David Begun, an anthropologist at the University of Toronto, and his team recently reexamined the jaw bones. They argue that the original identification was incorrect. Based on the fossil's hominin-like canines and premolar roots, they identify that the ape belongs to a previously unknown proto-hominin.

The researchers hypothesize that these proto-hominins were the evolutionary ancestors of another European great ape Graecopithecus, which the same team tentatively identified as an early hominin in 2017. Graecopithecus lived in south-east Europe 7.2 million years ago. If the premise is correct, these hominins would have migrated to Africa 7 million years ago, after undergoing much of their evolutionary development in Europe.

Begun points out that south-east Europe was once occupied by the ancestors of animals like the giraffe and rhino, too. "It's widely agreed that this was the found fauna of most of what we see in Africa today," he told New Scientists. "If the antelopes and giraffes could get into Africa 7 million years ago, why not the apes?"

He recently outlined this idea at a conference of the American Association of Physical Anthropologists.

It's worth noting that Begun has made similar hypotheses before. Writing for the Journal of Human Evolution in 2002, Begun and Elmar Heizmann of the Natural history Museum of Stuttgart discussed a great ape fossil found in Germany that they argued could be the ancestor (broadly speaking) of all living great apes and humans.

"Found in Germany 20 years ago, this specimen is about 16.5 million years old, some 1.5 million years older than similar species from East Africa," Begun said in a statement then. "It suggests that the great ape and human lineage first appeared in Eurasia and not Africa."

Migrating out of Africa

In the Descent of Man, Charles Darwin proposed that hominins descended out of Africa. Considering the relatively few fossils available at the time, it is a testament to Darwin's astuteness that his hypothesis remains the leading theory.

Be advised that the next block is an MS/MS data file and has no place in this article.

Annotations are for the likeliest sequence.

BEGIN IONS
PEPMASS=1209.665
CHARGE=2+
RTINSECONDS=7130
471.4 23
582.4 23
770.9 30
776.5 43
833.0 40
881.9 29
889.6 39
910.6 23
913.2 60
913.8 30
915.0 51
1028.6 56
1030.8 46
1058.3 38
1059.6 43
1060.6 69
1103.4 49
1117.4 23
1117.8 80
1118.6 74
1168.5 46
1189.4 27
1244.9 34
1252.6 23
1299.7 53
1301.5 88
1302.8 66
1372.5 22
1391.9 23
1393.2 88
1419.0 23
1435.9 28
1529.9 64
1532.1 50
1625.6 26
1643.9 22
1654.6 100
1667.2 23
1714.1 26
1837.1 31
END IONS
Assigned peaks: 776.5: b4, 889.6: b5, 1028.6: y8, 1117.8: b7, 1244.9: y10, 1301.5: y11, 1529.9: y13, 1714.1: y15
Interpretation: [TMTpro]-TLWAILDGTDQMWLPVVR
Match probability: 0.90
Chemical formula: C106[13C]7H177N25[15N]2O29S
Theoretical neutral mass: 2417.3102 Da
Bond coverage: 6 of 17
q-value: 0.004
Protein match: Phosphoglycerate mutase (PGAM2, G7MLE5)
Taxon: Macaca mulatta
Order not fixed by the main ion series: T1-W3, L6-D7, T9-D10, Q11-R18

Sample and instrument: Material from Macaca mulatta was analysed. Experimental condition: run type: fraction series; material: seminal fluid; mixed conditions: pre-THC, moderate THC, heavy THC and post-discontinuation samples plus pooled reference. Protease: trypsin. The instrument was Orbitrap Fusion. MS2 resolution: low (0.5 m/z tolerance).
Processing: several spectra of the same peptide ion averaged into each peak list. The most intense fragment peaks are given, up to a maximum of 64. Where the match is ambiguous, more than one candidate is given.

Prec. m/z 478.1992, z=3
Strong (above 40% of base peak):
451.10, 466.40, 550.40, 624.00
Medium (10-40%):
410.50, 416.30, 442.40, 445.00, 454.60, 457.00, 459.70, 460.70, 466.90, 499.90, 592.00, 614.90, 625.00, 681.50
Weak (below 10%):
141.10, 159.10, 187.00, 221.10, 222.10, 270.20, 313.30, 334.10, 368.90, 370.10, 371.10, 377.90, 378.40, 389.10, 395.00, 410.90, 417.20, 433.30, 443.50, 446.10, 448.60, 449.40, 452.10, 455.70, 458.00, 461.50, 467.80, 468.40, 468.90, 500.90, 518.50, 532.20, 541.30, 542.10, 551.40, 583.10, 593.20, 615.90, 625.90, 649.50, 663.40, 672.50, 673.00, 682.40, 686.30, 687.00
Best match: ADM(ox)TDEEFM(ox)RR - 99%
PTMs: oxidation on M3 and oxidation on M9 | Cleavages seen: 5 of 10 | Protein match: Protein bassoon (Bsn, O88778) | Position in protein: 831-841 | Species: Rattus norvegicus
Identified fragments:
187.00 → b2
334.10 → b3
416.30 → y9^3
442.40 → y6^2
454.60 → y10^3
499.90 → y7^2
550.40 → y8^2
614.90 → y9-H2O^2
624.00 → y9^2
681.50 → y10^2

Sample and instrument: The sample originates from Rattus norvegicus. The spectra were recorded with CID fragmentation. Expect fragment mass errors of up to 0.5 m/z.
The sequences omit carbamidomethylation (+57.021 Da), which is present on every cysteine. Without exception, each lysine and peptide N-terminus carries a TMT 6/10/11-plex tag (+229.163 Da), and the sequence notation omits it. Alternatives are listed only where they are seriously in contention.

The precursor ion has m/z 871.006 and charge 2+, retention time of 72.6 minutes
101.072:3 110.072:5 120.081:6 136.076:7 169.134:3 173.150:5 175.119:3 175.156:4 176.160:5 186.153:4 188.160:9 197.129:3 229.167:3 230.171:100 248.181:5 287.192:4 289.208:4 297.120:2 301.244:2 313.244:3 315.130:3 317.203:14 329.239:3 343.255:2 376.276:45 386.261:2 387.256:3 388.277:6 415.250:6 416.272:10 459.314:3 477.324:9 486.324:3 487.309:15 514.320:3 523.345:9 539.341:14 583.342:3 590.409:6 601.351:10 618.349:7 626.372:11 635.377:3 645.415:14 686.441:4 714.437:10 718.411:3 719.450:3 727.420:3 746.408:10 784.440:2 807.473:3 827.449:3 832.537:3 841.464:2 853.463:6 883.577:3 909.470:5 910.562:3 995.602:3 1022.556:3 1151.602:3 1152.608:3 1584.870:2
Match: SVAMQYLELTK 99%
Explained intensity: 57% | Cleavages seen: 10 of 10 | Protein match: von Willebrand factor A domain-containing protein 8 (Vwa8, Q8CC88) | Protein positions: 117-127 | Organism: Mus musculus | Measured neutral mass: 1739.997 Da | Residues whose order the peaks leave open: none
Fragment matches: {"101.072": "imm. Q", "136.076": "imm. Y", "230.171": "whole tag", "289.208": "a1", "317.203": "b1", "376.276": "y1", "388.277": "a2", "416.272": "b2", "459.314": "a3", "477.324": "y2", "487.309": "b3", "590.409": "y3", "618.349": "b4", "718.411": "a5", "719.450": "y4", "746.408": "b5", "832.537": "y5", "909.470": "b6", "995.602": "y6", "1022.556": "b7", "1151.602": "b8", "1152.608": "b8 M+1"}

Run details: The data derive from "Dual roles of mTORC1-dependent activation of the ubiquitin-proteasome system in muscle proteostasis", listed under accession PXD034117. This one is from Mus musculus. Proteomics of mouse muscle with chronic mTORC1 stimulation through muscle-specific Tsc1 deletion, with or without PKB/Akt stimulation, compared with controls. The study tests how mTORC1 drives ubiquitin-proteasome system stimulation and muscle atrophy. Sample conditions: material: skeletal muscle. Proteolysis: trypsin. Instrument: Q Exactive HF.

Since Darwin's time, we have unearthed many more fossils and discovered new evidence in genetics. As such, our African-origin story has undergone many updates and revisions since 1871. Today, it has splintered into two theories: the "out of Africa" theory and the "multi-regional" theory.

The out of Africa theory suggests that the cradle of all humanity was Africa. Homo sapiens evolved exclusively and recently on that continent. At some point in prehistory, our ancestors migrated from Africa to Eurasia and replaced other subspecies of the genus Homo, such as Neanderthals. This is the dominant theory among scientists, and current evidence seems to support it best — though, say that in some circles and be prepared for a late-night debate that goes well past last call.

The multi-regional theory suggests that humans evolved in parallel across various regions. According to this model, the hominins Homo erectus left Africa to settle across Eurasia and (maybe) Australia. These disparate populations eventually evolved into modern humans thanks to a helping dollop of gene flow.

Of course, there are the broad strokes of very nuanced models, and we're leaving a lot of discussion out. There is, for example, a debate as to whether African Homo erectus fossils should be considered alongside Asian ones or should be labeled as a different subspecies, Homo ergaster.

Proponents of the out-of-Africa model aren't sure whether non-African humans descended from a single migration out of Africa or at least two major waves of migration followed by a lot of interbreeding.

Did we head east or south of Eden?

Not all anthropologists agree with Begun and his team's conclusions. As noted by New Scientist, it is possible that the Nikiti ape is not related to hominins at all. It may have evolved similar features independently, developing teeth to eat similar foods or chew in a similar manner as early hominins.

Ultimately, Nikiti ape alone doesn't offer enough evidence to upend the out of Africa model, which is supported by a more robust fossil record and DNA evidence. But additional evidence may be uncovered to lend further credence to Begun's hypothesis or lead us to yet unconsidered ideas about humanity's evolution.